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J Clin Oncol. 2003 Dec 15;21(24):4532-9.

Consultation with a medical oncologist before surgery and type of surgery among elderly women with early-stage breast cancer.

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  • 1Department of Medicine, Brigham and Women's Hospital, and Department of Health Care Policy, Harvard Medical School, Boston, MA 02115, USA. keating@hcp.med.harvard.edu



Prior studies have documented variation in breast cancer treatment and care that does not follow guideline recommendations, particularly for elderly women. We assessed whether consultation with a medical oncologist before surgery was associated with use of definitive surgery, axillary node dissection, and type of surgery.


We conducted a retrospective cohort study of a population-based sample of 9,630 women aged > or = 66 years diagnosed with breast cancer during 1995 to 1996. We measured the adjusted proportion visiting a medical oncologist before surgery, identified factors associated with such visits, and assessed the association between visits with a medical oncologist and use of definitive surgery (mastectomy or breast-conserving surgery with radiation v breast-conserving surgery without radiation); axillary dissection; and breast-conserving surgery versus mastectomy among women undergoing definitive surgery.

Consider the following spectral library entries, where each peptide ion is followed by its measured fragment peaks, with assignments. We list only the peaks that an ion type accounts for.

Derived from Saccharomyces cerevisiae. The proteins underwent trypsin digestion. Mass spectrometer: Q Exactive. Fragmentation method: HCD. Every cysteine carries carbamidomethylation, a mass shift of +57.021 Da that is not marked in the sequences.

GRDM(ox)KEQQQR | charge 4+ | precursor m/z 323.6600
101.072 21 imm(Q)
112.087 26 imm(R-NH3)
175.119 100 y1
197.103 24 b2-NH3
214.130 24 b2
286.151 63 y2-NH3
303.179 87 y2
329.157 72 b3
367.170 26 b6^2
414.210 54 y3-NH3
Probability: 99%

Nineteen percent of women visited a medical oncologist before surgery; these women were younger, more often had larger or more poorly differentiated cancers, had more comorbid illnesses, and were treated more often at a teaching hospital (all P <.05). Women who saw a medical oncologist before surgery were more likely than others to undergo definitive surgery (adjusted odds ratio [OR], 1.28; 95% CI, 1.05 to 1.56) and axillary dissection (adjusted OR, 1.44; 95% CI, 1.19 to 1.73), but less likely to undergo breast-conserving surgery among women undergoing definitive surgery (OR, 0.84; 95% CI, 0.75 to 0.95).


Elderly women who consulted with a medical oncologist before surgery were more likely to receive guideline-recommended care. Additional research is needed allow a better understanding of the quality and content of discussions that elderly women have with various providers about breast-conserving surgery and mastectomy.

[PubMed - indexed for MEDLINE]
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